PhD (Engineering), 2012
MASc (Engineering), 2007
Apparently, you can learn a lot about someone’s future by looking at the awards they win.
Yue Chen is the founder and CEO of Shanghai-based HiCling Technology, a consumer health technology start-up. He completed a PhD in Engineering at SFU in 2012.
During his doctoral program, Chen was awarded the NSERC Alexander Graham Bell Canada Doctoral Scholarship. With four US patents to his name and as many start-ups, Chen is well on his way to joining the telecommunication pioneer’s impressive track record of technological innovation.
“I love to create stuff for everyday people and see the immediate impact of my work. They are small steps but I feel like I am changing the world with each project,” he says.
Chen’s current challenge: creating China’s most all-encompassing and integrated health management device. The Cling tracks and analyzes sleep patterns, skin temperature, exercise, and heart rate data. This information is then used to produce behavioral recommendations based on the user’s health goals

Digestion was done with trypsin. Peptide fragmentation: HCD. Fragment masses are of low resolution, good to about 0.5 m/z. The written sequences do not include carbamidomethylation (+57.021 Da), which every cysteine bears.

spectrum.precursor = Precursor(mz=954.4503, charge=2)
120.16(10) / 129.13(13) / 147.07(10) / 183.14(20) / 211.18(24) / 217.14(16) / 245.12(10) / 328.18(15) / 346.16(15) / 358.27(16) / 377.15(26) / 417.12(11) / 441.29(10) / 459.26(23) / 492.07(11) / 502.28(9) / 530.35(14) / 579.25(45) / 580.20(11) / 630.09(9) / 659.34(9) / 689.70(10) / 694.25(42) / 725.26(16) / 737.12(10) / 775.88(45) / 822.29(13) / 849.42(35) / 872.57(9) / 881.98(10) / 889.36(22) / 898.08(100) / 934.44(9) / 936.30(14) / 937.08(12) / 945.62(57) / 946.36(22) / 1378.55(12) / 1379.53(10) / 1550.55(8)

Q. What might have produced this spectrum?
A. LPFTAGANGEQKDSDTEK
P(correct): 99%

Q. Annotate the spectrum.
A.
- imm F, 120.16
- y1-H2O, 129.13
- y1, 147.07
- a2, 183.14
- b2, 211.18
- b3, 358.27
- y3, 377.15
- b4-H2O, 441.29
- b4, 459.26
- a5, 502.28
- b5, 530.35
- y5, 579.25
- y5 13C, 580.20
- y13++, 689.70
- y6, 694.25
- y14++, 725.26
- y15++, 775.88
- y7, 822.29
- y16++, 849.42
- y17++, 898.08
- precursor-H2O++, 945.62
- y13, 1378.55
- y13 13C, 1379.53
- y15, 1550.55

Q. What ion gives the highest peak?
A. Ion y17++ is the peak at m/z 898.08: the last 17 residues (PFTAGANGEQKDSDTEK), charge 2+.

“People in Shanghai are so busy, their lives fragmented. They might feel unhealthy but don’t have the time to figure out how to get better. This device is about showing them how and coaching them to lead a healthier life,” he says.
Though the company is barely two years old, Chen has already raised 4.5 million US dollars and successfully released the first generation of devices.
Some of Chen's previous projects include one of the first geographic positioning systems chips for cars (Centrality Communications), a device that enables analog phones to make no-charge calls (Obihai Technology) and a gaming system that aimed to improve gamers' health by requiring players to do a certain amount of exercise before they could access the console (Striiv).
A successful entrepreneur in one of the world's largest and most competitive markets, Chen points to his graduate school experience as helping get him to where he is now.
“After my PhD, I was suddenly able to see things in a deep way, foundational way that I can apply to different fields. Though the projects I am working on might look different, those fundamentals do not change,” he says.
- Written by Jackie Amsden and the Office of Graduate Studies & Postdoctoral Fellows.
Published in 2015